On its face “Death Cult Armageddon” is very similar to “Puritanical Euphoric Misanthropia” in terms of overall tone and construction on a number of levels. Actually, it could be argued that the album is two sides of the same coin: “Puritanical Euphoric Misanthropia” being the fast one and “Death Cult Armageddon” is its slower, more atmospheric counterpart. What “Puritanical…” lacked was atmosphere is what this record has in spades. Sure, the atmosphere is overcooked, silly and more comical than menacing, obscure, oppressive souding or threatening, but at least there’s atmosphere. The somewhat dark atmosphere of “Enthrone Darkness Triumphant” has been long since abandoned, and there are no signs of it ever returning. How does the record sound? This sounds more like the Star Wars prequels than, say, Limbonic Art or Emperor. I realize this is a weird comparison for a music album, but other than being catchy and having the type of riffing that instantly makes one’s head nod, there’s nothing else here. Lots of slow chugging, lots of orchestra flourishes, keyboards everywhere else – most of the time the metal feels tacked on, and unnecessary – but since this is a metal band we are supposed to applaud this band for combining the elements they do. Why? Hollenthon did this far better with actual classical pieces in the public domain on their first two albums “Domus Mundi” and the absolutely stellar “With Vilest Of Worms to Dwell” – is Demon Burger better or more compositionally ambitious than that band? No, not in the slightest. They do have better PR and continual financial/tour support.

“Death Cult Armageddon” is a lot of things. It is the most overblown and ridiculous in terms of imagery and promo videos. No, really. Just watch the promo video for ‘Progenies Of the Great Apocalypse’ on YouTube, and try not to break down in random fits of laughter. Cradle Of Filth is cheesy with its official music videos, but this is stupid in new, previously unattainable ways. It was the last record to have English hulking bald man Nick Barker behind the drums. It was the first since “Stormblast” (the 1996 original) to have songs sung in the band’s native Norwegian. Mostly it is very underachieving and, well, it is not very good outside of how catchy everything is. For one it makes one long for the type riffing that could be found on “Enthrone Darkness Triumphant” because that actually had some quantifiable pulse and liveliness to it. Sure, it was lifted from better bands and better albums, but at least there was something about the riffing. Here it is stale and generic for no other reason but to not intrude on the orchestral – and synthesizer sections that are the crux for the great majority of the cuts with this album. It is a puzzling decision that indicates that Demon Burger never really cared too much about the riffs, chord progressions and the whole metal aspect of their product in the first place. Like the record before it, this had better functioned as an EP because about 5 track in I get the distinct feeling in my gut that wants to throw on some actual metal with riffs and chord progressions that don’t feel tacked on and artificial.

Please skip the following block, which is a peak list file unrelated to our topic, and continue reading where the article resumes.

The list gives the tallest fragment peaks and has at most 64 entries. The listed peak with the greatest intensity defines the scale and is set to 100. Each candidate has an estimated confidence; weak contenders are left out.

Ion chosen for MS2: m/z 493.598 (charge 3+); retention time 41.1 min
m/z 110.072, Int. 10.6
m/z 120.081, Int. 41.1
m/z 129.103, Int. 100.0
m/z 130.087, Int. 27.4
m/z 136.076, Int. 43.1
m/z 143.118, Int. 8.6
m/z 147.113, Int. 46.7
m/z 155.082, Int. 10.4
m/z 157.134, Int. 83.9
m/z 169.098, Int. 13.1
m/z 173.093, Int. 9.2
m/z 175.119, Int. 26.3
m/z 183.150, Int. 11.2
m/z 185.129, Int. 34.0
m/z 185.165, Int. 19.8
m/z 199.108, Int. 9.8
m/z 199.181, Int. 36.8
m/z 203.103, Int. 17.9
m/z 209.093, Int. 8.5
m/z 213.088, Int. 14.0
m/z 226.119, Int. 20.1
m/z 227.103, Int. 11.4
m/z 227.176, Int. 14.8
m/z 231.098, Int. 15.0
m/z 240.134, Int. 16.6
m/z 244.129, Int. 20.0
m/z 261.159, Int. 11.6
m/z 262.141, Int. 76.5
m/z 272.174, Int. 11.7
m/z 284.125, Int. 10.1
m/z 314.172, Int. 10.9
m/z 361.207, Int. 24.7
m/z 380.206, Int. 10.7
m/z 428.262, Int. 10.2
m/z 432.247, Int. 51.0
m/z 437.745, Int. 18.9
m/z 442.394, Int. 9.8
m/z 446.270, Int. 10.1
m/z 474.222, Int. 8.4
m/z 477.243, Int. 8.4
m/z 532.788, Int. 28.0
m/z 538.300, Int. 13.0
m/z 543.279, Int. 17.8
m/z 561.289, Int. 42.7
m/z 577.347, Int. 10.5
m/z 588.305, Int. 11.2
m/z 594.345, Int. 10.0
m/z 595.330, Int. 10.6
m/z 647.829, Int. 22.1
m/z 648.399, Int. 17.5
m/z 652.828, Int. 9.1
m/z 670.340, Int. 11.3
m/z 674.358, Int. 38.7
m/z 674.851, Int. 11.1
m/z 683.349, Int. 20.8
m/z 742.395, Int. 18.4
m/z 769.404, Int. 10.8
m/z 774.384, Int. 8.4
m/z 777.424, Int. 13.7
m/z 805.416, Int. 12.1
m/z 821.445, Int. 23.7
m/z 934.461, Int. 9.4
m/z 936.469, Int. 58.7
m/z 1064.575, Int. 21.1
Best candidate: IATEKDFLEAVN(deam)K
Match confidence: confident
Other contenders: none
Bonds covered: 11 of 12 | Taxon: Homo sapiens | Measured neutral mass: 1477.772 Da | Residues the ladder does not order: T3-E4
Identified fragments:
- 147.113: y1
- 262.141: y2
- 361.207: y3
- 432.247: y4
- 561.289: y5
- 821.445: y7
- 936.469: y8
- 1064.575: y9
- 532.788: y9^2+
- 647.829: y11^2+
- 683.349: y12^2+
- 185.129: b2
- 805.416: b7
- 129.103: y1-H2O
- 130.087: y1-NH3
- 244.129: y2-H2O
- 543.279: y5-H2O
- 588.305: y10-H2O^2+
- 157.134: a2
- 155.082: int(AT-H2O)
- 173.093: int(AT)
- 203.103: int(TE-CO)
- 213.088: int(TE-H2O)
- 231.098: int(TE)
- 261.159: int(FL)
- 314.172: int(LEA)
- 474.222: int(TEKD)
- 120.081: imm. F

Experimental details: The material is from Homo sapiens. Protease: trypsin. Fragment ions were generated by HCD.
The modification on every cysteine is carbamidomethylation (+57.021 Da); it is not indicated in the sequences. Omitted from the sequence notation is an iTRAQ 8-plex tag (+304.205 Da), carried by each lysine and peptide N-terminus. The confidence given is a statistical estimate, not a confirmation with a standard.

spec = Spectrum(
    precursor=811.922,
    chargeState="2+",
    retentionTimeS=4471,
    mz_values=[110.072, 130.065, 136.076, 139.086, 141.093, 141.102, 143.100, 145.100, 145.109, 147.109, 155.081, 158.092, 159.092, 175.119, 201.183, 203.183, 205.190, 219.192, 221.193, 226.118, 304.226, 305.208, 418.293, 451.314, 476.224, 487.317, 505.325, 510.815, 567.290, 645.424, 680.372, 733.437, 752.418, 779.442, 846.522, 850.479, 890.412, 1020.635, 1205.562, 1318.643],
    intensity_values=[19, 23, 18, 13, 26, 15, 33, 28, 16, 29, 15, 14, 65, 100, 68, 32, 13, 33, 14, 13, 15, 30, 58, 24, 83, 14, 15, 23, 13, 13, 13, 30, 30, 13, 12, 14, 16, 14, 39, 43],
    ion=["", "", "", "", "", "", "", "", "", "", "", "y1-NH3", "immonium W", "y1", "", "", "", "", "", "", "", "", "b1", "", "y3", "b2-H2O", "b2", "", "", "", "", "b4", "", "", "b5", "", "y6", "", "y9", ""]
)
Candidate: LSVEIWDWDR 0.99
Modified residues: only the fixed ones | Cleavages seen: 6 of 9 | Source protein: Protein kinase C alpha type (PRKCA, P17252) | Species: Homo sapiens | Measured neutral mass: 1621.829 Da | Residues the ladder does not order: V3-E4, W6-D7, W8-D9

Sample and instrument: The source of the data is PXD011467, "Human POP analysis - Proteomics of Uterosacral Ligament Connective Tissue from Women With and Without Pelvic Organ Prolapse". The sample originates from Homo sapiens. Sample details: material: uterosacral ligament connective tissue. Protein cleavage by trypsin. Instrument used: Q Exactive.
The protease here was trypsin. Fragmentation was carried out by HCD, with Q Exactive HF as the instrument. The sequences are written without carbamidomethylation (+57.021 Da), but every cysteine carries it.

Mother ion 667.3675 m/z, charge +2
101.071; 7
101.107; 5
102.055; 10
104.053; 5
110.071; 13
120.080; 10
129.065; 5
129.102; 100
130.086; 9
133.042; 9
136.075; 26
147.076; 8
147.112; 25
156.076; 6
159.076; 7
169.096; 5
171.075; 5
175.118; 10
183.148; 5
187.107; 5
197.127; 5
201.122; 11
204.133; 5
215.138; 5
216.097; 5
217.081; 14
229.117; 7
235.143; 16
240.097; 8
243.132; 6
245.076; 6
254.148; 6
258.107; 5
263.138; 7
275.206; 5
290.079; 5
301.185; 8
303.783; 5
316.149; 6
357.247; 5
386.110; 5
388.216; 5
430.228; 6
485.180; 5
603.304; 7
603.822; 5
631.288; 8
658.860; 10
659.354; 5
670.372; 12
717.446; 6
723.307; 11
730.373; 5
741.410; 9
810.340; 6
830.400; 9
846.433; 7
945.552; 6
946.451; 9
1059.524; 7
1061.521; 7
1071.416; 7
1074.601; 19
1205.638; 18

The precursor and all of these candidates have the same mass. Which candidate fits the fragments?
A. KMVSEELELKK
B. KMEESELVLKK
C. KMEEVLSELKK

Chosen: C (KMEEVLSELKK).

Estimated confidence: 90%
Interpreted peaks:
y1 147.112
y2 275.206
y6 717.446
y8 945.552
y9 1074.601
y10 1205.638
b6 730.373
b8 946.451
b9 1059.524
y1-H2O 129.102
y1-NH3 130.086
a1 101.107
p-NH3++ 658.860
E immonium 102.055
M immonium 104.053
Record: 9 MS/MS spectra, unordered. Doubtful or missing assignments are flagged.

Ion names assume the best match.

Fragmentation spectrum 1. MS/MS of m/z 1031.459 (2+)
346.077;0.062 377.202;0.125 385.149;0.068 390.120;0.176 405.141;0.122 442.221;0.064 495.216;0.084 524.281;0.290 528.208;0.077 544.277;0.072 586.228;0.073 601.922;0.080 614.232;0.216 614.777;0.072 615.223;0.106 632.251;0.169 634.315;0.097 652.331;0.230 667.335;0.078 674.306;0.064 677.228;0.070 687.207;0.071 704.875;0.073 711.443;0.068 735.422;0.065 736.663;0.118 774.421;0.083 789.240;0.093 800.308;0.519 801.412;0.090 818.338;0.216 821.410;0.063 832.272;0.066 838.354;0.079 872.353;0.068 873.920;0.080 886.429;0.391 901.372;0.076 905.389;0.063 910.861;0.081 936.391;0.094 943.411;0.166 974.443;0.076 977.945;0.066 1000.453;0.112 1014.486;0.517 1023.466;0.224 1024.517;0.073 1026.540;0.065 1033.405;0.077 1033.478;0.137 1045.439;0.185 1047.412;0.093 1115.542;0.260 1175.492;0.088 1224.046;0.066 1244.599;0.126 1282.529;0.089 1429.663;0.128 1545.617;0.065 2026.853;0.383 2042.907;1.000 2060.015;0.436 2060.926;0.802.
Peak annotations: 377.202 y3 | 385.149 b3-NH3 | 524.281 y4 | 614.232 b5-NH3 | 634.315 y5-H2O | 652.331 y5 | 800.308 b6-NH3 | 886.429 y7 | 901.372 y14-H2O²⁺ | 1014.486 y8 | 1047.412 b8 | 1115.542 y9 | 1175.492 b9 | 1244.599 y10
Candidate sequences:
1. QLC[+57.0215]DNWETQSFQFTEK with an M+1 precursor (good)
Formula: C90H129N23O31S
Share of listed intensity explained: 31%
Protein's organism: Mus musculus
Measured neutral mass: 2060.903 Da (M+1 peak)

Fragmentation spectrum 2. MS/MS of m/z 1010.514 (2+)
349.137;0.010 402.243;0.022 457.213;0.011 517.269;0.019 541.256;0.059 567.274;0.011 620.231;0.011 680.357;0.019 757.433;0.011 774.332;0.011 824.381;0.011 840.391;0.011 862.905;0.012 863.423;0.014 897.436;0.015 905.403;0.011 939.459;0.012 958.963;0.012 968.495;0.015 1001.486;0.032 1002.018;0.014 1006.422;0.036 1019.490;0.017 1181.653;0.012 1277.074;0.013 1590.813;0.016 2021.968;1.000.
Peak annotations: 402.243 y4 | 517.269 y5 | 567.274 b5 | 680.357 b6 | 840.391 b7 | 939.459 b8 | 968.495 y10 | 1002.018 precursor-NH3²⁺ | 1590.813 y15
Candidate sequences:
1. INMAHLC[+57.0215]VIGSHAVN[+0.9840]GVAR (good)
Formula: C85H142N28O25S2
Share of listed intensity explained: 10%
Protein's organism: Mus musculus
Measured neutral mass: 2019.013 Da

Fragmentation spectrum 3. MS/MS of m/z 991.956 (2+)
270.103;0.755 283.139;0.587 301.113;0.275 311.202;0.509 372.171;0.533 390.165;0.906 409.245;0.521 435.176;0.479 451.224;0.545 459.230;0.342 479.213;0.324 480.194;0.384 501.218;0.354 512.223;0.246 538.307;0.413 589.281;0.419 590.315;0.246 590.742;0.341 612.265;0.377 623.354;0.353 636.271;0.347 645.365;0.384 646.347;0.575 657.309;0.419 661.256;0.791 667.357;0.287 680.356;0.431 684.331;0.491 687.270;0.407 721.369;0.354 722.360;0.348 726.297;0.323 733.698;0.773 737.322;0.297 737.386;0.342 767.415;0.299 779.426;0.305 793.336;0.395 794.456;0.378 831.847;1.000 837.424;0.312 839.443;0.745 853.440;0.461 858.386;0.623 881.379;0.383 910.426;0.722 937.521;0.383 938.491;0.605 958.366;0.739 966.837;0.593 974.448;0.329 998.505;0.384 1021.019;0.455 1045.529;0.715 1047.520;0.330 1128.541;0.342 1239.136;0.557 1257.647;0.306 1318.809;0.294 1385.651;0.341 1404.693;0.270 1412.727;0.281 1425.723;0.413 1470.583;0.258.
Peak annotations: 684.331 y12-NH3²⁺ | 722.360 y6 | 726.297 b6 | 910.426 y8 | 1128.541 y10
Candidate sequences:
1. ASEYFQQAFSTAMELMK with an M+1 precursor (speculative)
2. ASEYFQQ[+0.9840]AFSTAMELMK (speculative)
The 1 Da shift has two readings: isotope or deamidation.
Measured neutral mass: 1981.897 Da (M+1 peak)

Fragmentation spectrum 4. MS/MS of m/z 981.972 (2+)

In their Nuclear Blast tenure Dimmu Borgir never was, and never has been, black metal by any stretch of the imagination. “Death Cult Armageddon” has the band at its lowest, its most banal. They never were the most imaginative band to begin with, and this has only exacerbated by their continuing downward spiral in terms of instrumentation and songwriting. Whereas the band was mildly tolerable in its brighter “Enthrone Darkness Triumphant” days, here they have actually managed to regress in ways stereotypical of the average garage-level demo band. While other bands grow more ambitious, in terms of musicianship and writing as its catalogue amasses, Norwegian outfit Dimmu Borgir has managed to do the exact opposite. Anybody who seriously deludes him/herself into thinking this band matters, or that they play black metal needs to venture out of the clutches of mainstream metal fandom and opinion. Popularity should never be equated to or confused with actual talent and/or musical merit. There are plenty of metal bands, above and below the mainstream, that are and remain popular for reasons I will never understand. This band never had a whole lot to offer. “Death Cult Armaggedon” spells the musical death of an already outrageously overrated and mediocre band. This review will probably piss off its fair amount of Demon Burger apologists and fanboys, but the sooner people start abandoning this band’s fanbase the better. There is far better music to be found in the metal scene, boys and girls. This is not the band to look up to.